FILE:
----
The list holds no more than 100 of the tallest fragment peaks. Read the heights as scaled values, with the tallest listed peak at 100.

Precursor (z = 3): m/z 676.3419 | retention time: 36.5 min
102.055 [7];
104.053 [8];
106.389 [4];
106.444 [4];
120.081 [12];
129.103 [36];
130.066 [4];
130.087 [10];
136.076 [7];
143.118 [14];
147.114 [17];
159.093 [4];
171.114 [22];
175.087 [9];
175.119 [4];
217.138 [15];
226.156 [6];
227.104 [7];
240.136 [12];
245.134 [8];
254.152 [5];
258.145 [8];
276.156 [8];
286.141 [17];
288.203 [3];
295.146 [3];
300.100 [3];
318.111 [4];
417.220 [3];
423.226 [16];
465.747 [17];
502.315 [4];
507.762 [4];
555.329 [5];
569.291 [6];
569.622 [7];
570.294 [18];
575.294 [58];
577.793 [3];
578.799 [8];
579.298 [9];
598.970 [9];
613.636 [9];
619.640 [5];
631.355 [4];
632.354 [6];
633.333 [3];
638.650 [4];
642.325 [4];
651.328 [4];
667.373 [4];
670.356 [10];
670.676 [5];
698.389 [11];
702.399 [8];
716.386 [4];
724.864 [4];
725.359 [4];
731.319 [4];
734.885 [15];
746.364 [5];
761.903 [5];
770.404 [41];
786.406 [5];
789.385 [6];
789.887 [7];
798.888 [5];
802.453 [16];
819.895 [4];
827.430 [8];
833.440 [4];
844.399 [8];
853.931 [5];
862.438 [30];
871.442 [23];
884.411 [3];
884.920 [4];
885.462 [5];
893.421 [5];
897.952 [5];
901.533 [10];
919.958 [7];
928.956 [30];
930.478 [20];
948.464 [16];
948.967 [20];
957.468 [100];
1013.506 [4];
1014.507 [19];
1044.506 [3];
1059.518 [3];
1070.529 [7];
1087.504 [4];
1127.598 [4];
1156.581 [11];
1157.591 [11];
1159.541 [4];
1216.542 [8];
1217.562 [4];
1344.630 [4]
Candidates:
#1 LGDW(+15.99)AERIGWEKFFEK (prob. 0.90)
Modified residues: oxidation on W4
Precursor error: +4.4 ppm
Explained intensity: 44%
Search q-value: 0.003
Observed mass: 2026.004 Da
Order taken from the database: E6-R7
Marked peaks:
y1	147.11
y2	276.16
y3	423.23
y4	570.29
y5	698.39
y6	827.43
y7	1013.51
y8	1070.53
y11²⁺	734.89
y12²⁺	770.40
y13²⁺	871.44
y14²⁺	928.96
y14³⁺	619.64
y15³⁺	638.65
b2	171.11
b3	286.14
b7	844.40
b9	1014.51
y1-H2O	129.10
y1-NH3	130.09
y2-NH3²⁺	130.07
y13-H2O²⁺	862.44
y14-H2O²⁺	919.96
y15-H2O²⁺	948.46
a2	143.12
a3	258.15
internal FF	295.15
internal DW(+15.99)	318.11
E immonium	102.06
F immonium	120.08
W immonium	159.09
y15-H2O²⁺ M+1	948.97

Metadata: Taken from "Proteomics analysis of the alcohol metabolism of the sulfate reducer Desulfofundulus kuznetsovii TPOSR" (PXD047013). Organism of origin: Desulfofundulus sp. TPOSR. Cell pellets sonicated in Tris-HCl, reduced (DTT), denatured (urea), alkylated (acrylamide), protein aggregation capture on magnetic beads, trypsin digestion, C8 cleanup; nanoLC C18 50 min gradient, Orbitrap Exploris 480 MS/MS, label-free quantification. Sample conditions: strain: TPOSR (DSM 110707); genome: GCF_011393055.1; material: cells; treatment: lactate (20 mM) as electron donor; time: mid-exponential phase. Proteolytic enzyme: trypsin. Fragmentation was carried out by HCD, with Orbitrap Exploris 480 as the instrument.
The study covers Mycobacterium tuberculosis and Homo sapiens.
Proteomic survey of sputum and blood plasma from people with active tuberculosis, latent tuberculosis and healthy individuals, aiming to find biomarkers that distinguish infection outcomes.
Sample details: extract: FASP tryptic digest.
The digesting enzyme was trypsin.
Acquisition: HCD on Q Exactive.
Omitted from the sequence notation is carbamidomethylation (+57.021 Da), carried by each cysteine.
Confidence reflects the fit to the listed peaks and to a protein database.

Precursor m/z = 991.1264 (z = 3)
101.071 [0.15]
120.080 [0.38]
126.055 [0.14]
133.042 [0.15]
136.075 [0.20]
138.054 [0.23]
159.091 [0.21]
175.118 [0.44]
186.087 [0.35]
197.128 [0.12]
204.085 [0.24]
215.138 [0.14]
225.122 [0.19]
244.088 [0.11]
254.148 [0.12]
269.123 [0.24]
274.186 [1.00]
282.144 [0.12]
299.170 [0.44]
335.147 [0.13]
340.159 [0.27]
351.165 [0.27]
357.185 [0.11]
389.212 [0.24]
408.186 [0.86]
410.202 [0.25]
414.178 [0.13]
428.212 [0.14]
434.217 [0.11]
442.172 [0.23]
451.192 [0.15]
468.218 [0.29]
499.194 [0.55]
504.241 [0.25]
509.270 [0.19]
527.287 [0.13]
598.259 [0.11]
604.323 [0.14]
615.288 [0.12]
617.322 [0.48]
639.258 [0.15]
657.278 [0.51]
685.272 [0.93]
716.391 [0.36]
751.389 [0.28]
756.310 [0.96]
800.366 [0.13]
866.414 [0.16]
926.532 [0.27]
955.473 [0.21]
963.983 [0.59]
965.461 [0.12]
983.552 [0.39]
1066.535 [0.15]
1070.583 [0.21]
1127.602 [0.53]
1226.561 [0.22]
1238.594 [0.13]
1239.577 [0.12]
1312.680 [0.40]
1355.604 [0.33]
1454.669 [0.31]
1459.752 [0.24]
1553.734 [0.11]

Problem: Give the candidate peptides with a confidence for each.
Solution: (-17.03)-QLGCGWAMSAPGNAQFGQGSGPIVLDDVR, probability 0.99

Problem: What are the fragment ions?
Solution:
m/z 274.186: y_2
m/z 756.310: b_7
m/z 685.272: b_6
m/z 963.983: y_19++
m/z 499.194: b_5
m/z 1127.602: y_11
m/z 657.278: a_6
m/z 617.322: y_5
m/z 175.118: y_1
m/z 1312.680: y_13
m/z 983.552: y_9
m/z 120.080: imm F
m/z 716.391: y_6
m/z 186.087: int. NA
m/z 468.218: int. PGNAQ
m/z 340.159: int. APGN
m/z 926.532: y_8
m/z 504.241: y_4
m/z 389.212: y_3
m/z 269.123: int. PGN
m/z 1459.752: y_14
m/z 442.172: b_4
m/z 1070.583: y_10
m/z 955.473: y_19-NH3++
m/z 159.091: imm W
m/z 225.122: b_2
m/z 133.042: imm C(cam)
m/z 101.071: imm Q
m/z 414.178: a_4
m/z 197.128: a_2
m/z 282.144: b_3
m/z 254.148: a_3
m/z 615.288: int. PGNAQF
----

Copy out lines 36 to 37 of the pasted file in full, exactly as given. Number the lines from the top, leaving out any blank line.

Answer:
555.329 [5];
569.291 [6];